“The section caters for applications by way of an appeal by a person directly aggrieved by the action or omission of a Commissioner or customs official on matters relating to customs. The provision is not confined to grievances arising from a taxation decision only but is wide enough to cover any act or omission relating to customs…”

In this case, Mr. Kaboyo an officer from the defendant was notified of the anomalies in the transaction. He decided to release the 1st consignment to Orbit Uganda. When Orbit Kenya wrote to the Commissioner-General, URA, protesting the release of the consignment and requesting that the remaining two consignments should not be released, Mr. Kaboyo went ahead to release the consignments on grounds that the goods were fully cleared and paid for by Orbit Uganda following the standard customs procedures.

It is not in dispute that the issues, in this case, do not concern tax matters. The issues are concerned with the actions and or omissions of the officer of the defendant (Mr. Kaboyo) which makes S. 229. (1) of the EACCMA applicable. I agree with the holding of Justice Madrama that the provision is not confined to grievances arising from a taxation decision only but is wide enough to cover any act or omission relating to customs.  All that I would add to the holding of Justice Madrama is that the application is not by way of appeal but application for review. I think it was slip of a pen to say appeal.

The right procedure is for the Plaintiff to file an application for review before the Commissioner-General, Uganda Revenue Authority under S.229(1), and 229(3) of the EACCMA.  S.229(1) is couched in mandatory terms.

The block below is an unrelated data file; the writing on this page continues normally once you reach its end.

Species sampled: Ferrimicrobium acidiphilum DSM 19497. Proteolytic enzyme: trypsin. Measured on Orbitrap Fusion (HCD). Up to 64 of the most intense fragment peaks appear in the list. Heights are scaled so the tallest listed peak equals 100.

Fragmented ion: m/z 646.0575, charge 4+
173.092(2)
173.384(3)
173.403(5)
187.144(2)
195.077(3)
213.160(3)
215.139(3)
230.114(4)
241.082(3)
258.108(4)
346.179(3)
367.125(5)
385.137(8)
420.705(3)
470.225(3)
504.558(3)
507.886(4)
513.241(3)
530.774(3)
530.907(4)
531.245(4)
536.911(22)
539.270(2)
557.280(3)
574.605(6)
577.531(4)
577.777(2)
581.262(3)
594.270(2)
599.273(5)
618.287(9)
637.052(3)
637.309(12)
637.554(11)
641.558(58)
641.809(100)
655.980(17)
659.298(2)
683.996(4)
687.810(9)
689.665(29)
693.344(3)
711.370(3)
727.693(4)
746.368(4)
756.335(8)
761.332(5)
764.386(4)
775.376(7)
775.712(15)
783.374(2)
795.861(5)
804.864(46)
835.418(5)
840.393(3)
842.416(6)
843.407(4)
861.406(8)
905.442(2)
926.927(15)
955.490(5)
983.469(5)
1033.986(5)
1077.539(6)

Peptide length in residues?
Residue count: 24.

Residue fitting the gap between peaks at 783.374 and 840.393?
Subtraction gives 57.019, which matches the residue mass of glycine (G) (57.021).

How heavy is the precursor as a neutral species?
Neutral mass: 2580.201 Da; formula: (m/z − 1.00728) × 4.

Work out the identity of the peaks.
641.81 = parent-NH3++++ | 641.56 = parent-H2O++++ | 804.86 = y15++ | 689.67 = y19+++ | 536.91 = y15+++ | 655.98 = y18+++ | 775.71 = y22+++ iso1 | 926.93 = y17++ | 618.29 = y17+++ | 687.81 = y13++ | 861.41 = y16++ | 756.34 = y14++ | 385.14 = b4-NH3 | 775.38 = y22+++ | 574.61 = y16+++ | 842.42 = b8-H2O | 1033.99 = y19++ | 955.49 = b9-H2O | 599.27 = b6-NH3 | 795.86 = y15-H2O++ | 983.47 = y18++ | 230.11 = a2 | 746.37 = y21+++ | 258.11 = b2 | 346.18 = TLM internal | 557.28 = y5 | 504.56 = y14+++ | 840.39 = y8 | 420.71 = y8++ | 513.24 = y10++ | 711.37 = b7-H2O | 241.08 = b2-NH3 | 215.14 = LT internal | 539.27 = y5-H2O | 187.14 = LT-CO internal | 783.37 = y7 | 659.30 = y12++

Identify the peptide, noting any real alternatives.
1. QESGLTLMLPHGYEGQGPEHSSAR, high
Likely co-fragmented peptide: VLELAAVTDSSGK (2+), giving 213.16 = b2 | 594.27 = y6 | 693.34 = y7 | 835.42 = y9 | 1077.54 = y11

I have considered Article 126(2) of the constitution which provides that:

  • In adjudicating cases of both a civil and criminal nature, the courts shall, subject to the law, apply the following principles—
  • substantive justice shall be administered without undue regard to technicalities.  The word subject to the law is very crucial here. The law here is S. 229 of the EACCMA which provides that:

(1) A person directly affected by the decision or omission of the Commissioner or any other officer on matters relating to Customs shall within thirty days of the date of the decision or omission lodge an application for review of the decision or omission.

There are subsequent provisions catering for aggrieved parties who have not applied for review within a period of 30 days.

In Desai v. Warsama (1967) EA 351 it was held that:

lack of jurisdiction goes far beyond any error, omission, or irregularity nor can it be regarded as a mere technicality......

In Umar Asuman v. Olila Moses HCCR No. 1/2006 Musota, J.  observed that: Jurisdiction of courts is a creature of statute”

I entirely agree. In this case, jurisdiction lies with the Commissioner first and foremost under S. 229 of the EACCMA.

In view of the above, I would allow this preliminary objection and on this ground alone I would go ahead to dismiss this suit with orders that each party bears its own costs.

I so order,

ESTA NAMBAYO

JUDGE

26/3/2020